Originally Posted by london
The risk, from what I've seen and experienced from people who subscribe to this model, is that the person lets a partner down and then uses this relationship anarchy theory to tell them why they didn't let them down and also why they were pretty stupid/naive/controlling to have that expectation of them in the first place.
It seems to me this is a risk with any
idea or principle or outlook. In fact, I'm hard pressed to think of a single human idea that could not be or has not been used by someone, at some point, as a pretext or an excuse for acting like a jerk. That includes 'polyamory', as we see demonstrated, now and again, in stories on this forum.
I guess I'm more interested in the merits of the idea itself: assuming a reasonable person of good will makes a principled commitment to living by the idea of relationship anarchy, how viable might that idea turn out to be?
For the sake of argument, I'm taking at face value Nordgren's statement that RA is about commitments
to other people based on principles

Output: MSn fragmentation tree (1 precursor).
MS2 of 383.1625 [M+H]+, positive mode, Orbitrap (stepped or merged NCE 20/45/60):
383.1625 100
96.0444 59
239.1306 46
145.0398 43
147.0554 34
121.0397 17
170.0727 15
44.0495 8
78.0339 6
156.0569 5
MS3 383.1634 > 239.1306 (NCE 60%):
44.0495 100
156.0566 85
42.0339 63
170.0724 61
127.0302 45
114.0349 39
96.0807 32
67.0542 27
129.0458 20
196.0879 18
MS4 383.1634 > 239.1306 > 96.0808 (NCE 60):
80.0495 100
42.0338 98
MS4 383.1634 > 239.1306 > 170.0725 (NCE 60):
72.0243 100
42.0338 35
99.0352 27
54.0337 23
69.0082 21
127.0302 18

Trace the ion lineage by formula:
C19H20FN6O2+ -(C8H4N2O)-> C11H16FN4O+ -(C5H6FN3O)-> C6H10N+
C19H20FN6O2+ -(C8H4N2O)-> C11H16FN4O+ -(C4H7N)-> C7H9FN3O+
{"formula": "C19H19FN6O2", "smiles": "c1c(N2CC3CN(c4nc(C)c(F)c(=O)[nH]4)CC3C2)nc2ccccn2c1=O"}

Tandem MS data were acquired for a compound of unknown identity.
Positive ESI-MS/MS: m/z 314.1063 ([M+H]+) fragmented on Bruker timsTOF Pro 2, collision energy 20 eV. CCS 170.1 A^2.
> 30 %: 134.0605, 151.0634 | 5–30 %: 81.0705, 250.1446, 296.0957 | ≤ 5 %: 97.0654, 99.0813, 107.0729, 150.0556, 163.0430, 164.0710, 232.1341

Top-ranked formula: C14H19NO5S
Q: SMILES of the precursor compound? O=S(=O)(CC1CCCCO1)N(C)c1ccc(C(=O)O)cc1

or, as the Manifesto would have it, "core values".
Originally Posted by wildflowers
I can be a bit irked by RA when it seems rather dogmatically anti-dogmatic, but see the appeal as long as it stays mellow and flexible.
I agree that anarchy is a bit of a loaded term, but I think queer is moreso, so I prefer the former. Still, I wouldn't take a "storm the barricades" approach. The key is that you have freedom in your relationships, but you also allow it to others, so you can't throw bombs into their traditional structures just because you don't want one.
Speaking for myself, I'm a pragmatist about such things: I'm not much swayed by dogma, not even anti-dogmatic dogma.* When I try out a new idea, like RA, I'm mainly asking: Does this idea help me to make sense of part of my experience? Does this idea help me to figure out what to do - and what not to do - as I make my way in the world?
So, yeah. Mellow and flexible.
Don't expect to find me marching down the street with my fist in the air and this on my t-shirt:
(It's pretty cool, though, as symbols go.)
*That's where my user name came from: I'm irked by self-described skeptics who become dogmatic in their attacks on dogma, so I go a step further . . . if only to point out that "dogmatic skepticism" is a contradiction in terms.